A few years back when I was hit with a chest cold and I thought it only fitting to choose the subject of having a cold. I found this article interesting. My great grandmother died of influenza in 1918 leaving behind five children, the youngest being only 3 months old.
Below is an excerpt from Six Discourses on the Functions of the Lungs by Samuel Sheldon Fitch. ©1853
COMMON COLD CURES CONSUMPTION.
I have before hinted that a common cold will occasionally cure consumption. It may seem paradoxical that a cold will cause consumption, and will also at other times cure it. I will endeavor to make you understand how this can be. Suppose I stick a nail in my hand, and suppose inflammation follows; should this inflammation run over the skin of my hand, and be superficial, my hand would swell very much, but I should not lose it; but if the inflammation should attack the bones and deep-seated parts of my hand, I might lose the hand. It is the same with a cold; at one time it will attack the deep-seated parts of the lungs, and cause consumption; at other times it will only run over the skin, lining the air-pipes and air-cells of the lungs; in this way enlarging the lungs very much, and will prevent and even cure consumption, as I have witnessed in many cases. The case of Mr. McNeil, of Hillsboro', mentioned in heart cases, at page 04, is an illustration of consumption retarded, and its fatal termination prevented by a cold on the lungs; or, as it is called, pulmonary catarrh. General McNeil had a cough and seeming consumption for thirty-five years before his heart became affected; when for five years the heart affection and cold acted together, and both cured the consumption upon the lungs; when, the exciting cause being removed, all got well, both the heart disease and the lung affection, &c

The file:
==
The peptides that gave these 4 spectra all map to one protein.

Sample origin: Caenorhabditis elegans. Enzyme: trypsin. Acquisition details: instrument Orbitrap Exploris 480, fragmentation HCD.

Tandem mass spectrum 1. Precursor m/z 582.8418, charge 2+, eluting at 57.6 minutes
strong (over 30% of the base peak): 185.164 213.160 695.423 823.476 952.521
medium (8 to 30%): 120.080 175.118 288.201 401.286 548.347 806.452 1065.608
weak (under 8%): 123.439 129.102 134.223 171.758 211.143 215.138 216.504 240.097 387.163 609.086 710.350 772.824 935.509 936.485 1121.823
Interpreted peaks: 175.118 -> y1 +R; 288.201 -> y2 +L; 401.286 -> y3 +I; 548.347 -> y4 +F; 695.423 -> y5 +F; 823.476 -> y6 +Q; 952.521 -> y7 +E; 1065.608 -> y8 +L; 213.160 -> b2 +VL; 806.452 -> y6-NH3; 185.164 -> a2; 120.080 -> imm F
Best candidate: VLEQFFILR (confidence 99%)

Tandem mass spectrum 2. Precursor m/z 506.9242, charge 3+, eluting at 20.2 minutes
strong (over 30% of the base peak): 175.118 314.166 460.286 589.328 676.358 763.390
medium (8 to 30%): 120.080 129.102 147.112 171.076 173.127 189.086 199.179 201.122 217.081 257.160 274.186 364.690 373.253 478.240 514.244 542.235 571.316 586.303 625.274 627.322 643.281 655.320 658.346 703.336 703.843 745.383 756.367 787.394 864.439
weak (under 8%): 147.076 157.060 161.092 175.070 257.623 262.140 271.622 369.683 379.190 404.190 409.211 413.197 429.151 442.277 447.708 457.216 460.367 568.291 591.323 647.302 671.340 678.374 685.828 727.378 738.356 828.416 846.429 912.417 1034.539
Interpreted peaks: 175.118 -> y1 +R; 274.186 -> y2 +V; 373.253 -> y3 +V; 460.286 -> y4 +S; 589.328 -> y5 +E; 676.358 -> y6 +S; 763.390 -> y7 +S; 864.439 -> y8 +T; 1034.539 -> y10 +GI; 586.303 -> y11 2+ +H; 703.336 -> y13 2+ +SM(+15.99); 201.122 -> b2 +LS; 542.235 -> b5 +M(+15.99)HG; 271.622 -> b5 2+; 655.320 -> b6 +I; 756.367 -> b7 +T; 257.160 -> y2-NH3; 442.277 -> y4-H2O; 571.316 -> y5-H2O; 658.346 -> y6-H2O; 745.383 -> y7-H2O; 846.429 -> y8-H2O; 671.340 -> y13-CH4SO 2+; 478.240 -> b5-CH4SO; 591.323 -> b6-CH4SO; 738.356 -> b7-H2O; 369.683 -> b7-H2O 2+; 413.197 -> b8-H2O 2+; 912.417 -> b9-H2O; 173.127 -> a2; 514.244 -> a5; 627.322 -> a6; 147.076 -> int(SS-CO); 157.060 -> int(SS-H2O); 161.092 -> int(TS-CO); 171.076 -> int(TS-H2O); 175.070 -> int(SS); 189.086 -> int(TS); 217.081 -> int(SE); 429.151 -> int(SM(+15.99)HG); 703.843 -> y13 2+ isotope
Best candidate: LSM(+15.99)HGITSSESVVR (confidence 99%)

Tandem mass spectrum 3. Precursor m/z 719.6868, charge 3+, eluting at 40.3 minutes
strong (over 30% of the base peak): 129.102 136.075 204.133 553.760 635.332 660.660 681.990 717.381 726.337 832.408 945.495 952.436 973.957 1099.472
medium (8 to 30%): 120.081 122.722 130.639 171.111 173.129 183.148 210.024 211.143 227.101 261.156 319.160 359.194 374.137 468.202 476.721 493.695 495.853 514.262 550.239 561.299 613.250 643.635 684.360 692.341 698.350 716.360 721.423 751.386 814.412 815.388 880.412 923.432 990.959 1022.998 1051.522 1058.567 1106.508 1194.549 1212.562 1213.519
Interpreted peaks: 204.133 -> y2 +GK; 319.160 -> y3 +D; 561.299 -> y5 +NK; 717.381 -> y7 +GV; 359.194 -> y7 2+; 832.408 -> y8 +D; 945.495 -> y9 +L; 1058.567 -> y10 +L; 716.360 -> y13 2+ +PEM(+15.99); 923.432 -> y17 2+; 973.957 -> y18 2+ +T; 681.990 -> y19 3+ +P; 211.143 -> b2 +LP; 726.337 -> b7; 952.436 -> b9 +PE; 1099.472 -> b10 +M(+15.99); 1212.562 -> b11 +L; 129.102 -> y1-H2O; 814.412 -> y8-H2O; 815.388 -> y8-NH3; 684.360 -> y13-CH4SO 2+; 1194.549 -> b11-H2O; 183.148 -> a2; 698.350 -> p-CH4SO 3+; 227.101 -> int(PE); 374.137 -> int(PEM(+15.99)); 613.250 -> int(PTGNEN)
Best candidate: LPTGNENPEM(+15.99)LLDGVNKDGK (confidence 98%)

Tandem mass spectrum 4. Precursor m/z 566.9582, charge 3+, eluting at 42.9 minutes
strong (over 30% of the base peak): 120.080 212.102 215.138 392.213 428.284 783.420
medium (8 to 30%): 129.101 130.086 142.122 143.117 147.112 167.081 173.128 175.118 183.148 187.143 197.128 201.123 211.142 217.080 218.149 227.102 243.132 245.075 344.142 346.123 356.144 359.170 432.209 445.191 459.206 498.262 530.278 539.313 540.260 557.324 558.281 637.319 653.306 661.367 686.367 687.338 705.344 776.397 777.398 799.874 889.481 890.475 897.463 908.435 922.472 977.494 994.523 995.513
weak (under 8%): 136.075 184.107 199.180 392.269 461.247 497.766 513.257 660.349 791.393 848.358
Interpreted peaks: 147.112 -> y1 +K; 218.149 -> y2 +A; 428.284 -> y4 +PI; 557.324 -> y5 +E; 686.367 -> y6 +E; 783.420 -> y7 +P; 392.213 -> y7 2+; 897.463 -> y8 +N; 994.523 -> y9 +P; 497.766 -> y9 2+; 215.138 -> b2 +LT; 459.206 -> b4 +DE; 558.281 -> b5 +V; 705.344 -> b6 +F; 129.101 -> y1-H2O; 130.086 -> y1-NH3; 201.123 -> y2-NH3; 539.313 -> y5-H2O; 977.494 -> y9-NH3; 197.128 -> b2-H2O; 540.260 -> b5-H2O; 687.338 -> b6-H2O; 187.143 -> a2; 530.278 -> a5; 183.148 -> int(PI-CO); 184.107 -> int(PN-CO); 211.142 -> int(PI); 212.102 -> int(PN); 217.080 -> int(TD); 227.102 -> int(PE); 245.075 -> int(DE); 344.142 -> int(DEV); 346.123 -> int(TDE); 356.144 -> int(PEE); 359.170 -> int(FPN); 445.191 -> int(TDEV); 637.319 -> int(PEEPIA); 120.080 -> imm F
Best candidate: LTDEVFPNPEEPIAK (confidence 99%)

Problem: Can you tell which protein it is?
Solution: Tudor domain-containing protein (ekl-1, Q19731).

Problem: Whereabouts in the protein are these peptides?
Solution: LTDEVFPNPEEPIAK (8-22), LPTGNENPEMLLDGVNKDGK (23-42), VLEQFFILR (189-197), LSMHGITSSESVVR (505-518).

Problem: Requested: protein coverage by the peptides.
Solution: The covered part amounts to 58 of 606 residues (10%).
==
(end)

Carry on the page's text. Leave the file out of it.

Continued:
In Liverpool, England, I met a lady whose mother died of consumption, and, as her only child was very delicate as she grew up, all thought she would, at an early period, fall a prey to consumption. At nineteen years of age, she took a bad cold, as it was thought, and as it actually was: soon her health became good. When I knew her, she had had a cough and daily expectoration for twentyseven years; saving its inconvenience, she enjoyed excellent health, with a full, well expanded chest, without any symptoms of a decline. In November, 1842, I lectured at Burlington, Vt., upon consumption; after the lecture, a respectable lawyer of that town, Griswold, Esq., came to see me. He told me that if he could have thought I had previously known him, he would have believed that I had lectured upon him; as my various remarks so strikingly corresponded with his experience. He had suffered from a cough for more than thirty years, and raised a great deal from his lungs. At one time he had a bad influenza, and joined to his old cough, presented strong symptoms of rapid consumption. It was in March, a very cold, windy month. He was attended by two extremely well educated physicians, both professors, teachers and practitioners of medicine. They adopted the usual practice, a very warm room; as if cold were a mortal enemy to the lungs, and emetic tartar, confinement to his bed, and all accessible remedies, to reduce the strength of the patient, and thus drive off his disease. Under this treatment his strength rapidly declined; cough and expectoration became profuse, and every symptom of rapid consumption appeared. In this state his two physicians, knowing the extent of his business, felt it to be their duty to make known to him that he was near his end. On this announcement, he said at once, "If that is the case, why have you kept me so long in bed? I should have much preferred to have been up." He immediately had an arm chair brought to him, that had wheels on its feet, and caused himself to be dressed, and was wheeled into his parlor—a large, well aired room. This was on Thursday; on Saturday after, his physicians called; he told them that the next Monday morning he should start for Montreal, capital of Canada, about eighty miles north from Burlington—"For," said he, "as you say, I have a great deal to do, and but a short time to do it in." They remonstrated against this unheard of temerity, as a species of suicide; that his death must be the result in a very short time. Their entreaties and positive advice had no effect upon his resolution. He went to Montreal, and returned nearly well. I saw him eighteen years after this transaction, in vigorous health, although still subject to his old cough and expectoration. As a very strong intimation of his consumptive habit, I may mention he has lost two sons by consumption.